ParaWorld PC Review
In my youth I was a huge fan of the legendary dinosaurs (deep down, weren’t we all?) so you can imagine how pumped I was to saddle up a stegosaurus and smack the living daylights out of some unsuspecting sauropod. Well, the game certainly wasn’t what I expected. What I expected was clearly evident in the opening cinematic: dinosaurs taking cracks at each other with humans jumping all over the place having their asses handed to them by 56 million year old giants. Well, it wasn’t really like that when playing, but that doesn’t mean it’s a bad experience.
So the play mechanics are of the “been there” race and sometimes we’re getting the “done that” feeling as we’re waiting for our builders to bring in the goods; what sets this game apart from other real time strategies? Well, to get it out of the way for the curious, the campaign (story aside) normally consists of the classic “destroy the enemy base” quests in addition to some side quests such as building repair and surprise attacks. You’re really just thrown into the blue at the start and often have to work things out for yourself. A tip to the frustrated: save when you feel you’re in a good position; you’ll be glad you did. So we’ve seen most of that before, but what really makes the title interesting is the sheer amount and variety of techs available. Even varieties of units are available and get this – many units are unique to their clans. Not one, not two; an amount I’m too lazy to count on the provided tech chart are clan unique and that’s fine by me as it always great to see a variety in playable units.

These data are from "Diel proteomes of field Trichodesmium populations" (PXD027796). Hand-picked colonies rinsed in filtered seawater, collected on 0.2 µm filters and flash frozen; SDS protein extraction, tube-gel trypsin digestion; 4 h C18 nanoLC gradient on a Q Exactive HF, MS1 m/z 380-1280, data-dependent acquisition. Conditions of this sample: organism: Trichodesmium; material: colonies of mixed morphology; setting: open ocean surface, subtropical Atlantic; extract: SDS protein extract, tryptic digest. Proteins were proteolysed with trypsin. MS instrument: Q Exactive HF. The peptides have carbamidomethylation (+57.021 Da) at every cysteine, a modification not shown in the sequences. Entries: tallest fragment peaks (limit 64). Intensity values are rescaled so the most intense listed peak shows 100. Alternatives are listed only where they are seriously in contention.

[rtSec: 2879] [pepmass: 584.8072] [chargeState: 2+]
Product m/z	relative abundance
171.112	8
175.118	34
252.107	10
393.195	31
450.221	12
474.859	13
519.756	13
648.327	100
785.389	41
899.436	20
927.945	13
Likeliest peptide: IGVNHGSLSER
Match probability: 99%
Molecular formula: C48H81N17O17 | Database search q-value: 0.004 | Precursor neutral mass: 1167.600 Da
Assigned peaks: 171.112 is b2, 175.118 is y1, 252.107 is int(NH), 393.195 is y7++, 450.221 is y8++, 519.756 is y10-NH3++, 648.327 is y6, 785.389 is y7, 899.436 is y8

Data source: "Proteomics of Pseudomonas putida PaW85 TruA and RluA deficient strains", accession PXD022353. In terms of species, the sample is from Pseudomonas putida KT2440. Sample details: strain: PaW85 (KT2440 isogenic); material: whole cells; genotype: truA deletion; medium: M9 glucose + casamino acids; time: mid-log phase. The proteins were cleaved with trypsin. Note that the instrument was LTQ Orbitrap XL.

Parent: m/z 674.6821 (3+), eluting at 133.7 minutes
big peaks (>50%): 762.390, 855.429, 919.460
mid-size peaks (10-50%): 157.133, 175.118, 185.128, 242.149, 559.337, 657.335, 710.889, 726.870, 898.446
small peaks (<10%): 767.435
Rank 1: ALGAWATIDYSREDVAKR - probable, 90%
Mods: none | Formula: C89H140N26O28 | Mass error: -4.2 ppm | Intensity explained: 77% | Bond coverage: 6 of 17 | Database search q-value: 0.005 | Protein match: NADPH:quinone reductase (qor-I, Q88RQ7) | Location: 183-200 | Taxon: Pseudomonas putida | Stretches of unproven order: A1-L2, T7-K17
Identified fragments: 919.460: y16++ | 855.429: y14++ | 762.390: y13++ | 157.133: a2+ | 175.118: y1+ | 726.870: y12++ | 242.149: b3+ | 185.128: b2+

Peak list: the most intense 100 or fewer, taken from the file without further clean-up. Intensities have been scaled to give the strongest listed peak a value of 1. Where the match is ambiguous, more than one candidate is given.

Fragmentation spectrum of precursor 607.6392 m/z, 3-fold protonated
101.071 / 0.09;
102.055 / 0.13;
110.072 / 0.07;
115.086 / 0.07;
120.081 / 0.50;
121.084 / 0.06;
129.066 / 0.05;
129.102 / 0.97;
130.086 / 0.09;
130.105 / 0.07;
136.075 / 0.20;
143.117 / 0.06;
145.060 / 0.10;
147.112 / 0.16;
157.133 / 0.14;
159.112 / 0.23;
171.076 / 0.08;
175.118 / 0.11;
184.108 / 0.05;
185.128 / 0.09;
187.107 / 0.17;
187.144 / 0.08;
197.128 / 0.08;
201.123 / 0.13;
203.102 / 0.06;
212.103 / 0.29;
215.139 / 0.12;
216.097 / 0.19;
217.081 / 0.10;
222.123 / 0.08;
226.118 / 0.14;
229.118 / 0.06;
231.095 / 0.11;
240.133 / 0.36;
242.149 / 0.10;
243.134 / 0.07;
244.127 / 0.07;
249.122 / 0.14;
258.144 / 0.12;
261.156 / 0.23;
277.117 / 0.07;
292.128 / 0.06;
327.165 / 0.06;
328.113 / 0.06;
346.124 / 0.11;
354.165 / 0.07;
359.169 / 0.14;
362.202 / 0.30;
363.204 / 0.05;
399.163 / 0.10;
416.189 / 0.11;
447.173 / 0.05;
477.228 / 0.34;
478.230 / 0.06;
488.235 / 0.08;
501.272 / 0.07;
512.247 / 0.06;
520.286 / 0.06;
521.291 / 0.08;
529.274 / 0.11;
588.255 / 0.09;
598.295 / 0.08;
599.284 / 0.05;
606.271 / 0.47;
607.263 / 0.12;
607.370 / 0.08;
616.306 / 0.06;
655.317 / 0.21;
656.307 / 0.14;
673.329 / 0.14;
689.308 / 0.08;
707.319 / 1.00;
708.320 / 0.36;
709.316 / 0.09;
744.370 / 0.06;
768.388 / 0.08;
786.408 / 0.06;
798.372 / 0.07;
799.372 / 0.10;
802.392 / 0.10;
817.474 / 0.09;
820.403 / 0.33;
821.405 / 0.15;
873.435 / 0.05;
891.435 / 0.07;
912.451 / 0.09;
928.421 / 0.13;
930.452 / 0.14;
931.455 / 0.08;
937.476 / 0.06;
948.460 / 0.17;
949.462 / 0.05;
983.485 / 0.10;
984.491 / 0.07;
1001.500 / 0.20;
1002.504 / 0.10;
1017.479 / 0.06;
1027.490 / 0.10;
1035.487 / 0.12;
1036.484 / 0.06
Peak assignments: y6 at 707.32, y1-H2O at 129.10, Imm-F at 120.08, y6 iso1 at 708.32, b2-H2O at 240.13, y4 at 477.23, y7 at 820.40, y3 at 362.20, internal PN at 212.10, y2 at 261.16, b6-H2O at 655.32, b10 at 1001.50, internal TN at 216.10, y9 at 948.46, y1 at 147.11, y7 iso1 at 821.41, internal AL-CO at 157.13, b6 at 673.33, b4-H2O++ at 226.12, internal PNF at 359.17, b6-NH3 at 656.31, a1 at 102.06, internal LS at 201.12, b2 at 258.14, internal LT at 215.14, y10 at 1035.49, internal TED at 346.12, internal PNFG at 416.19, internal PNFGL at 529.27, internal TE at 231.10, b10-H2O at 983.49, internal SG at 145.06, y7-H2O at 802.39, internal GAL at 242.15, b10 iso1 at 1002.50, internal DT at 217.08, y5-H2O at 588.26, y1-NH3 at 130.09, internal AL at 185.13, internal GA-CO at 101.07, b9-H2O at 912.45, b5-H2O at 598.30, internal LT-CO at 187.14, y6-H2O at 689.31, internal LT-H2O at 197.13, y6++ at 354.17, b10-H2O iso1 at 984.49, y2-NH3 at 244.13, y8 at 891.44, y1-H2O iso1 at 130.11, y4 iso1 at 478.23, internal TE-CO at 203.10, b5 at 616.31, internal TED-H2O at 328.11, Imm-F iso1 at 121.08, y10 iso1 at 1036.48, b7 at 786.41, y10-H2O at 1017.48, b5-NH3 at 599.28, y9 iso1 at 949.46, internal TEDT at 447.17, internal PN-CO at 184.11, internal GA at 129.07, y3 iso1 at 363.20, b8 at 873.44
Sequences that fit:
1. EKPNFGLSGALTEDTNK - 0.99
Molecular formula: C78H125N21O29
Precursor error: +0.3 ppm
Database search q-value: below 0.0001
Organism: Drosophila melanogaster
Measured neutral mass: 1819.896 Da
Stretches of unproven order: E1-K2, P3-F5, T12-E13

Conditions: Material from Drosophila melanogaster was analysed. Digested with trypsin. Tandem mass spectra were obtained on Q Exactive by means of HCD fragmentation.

Multiplayer is where the game really shines, however. Skirmish between you and computers and going for some online play (if you can find an opponent) are probably the most favoured options between players. This is where you select one of the three available clans; Dustriders, Dragon Clan, and the Norsemen (all a little different for varied play) at a default, boomer, or rush favoured play type. You start off in Apoch I (most will probably connect this to the popular “Age” system used in Age of Empires) and as you advance through the five Apochs you will begin to unlock more powerful techs and units. If you think some of your beasties are badass, train up a titan – the most powerful unit in the game. Believe me; storming through an enemy’s base with multiple titans is worth the excessive collection of resources and pitting them up against each other can make or break a battle. And thus is a pitfall in multiplayer gameplay. If one player brings on the heat and the other is unprepared, it can be incredibly difficult to fight back and even survive. Even if you have enough of an army to destroy a titan or two, chances are your villagers can’t sustain the rest of the attack as they slowly muster your depleted resources. Other circumstances might lead to depletion on both ends or otherwise an unsatisfying stalemate.